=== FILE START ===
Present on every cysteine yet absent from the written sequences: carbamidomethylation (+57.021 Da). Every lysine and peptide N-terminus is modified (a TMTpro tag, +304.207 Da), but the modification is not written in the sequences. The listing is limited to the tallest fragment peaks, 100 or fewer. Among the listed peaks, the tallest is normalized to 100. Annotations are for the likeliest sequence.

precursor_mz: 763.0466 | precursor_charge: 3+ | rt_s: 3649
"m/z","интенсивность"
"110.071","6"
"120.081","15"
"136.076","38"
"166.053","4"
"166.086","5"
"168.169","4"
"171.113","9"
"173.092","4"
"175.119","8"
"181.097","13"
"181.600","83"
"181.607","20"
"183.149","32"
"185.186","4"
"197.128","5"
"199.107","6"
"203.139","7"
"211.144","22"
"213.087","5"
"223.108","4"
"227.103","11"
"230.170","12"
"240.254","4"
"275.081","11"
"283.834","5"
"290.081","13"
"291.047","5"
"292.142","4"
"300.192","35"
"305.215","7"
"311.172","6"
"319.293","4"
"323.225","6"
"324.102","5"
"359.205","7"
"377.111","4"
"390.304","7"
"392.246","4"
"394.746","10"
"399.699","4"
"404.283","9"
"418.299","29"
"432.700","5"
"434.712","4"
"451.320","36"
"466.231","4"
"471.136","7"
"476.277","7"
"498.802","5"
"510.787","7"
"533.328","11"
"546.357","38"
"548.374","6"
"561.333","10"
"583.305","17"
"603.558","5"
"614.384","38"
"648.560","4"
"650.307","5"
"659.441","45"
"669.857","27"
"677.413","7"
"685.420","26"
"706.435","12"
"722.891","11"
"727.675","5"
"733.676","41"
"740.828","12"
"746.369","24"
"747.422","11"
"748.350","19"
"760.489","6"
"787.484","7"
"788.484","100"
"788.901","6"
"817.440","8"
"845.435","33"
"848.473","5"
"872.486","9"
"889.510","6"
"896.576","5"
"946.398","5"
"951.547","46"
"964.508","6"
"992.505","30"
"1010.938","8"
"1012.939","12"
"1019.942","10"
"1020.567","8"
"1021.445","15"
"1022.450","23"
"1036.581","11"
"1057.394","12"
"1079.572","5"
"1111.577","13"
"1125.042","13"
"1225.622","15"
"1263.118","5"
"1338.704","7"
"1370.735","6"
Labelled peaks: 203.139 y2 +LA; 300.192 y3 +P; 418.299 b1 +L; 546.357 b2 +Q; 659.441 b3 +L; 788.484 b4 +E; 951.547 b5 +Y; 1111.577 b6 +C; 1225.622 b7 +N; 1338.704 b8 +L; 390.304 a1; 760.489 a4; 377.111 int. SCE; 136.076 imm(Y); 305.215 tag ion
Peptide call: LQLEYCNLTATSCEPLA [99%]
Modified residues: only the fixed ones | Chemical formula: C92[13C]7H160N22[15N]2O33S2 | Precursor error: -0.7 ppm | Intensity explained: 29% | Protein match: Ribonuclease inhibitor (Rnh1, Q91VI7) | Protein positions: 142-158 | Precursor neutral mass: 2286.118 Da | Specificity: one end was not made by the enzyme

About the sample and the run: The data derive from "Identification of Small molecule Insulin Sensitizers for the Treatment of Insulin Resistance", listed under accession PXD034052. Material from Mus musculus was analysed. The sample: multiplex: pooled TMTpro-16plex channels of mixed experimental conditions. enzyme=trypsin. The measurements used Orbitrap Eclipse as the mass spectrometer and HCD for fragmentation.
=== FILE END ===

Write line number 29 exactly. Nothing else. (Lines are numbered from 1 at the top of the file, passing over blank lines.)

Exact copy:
"290.081","13"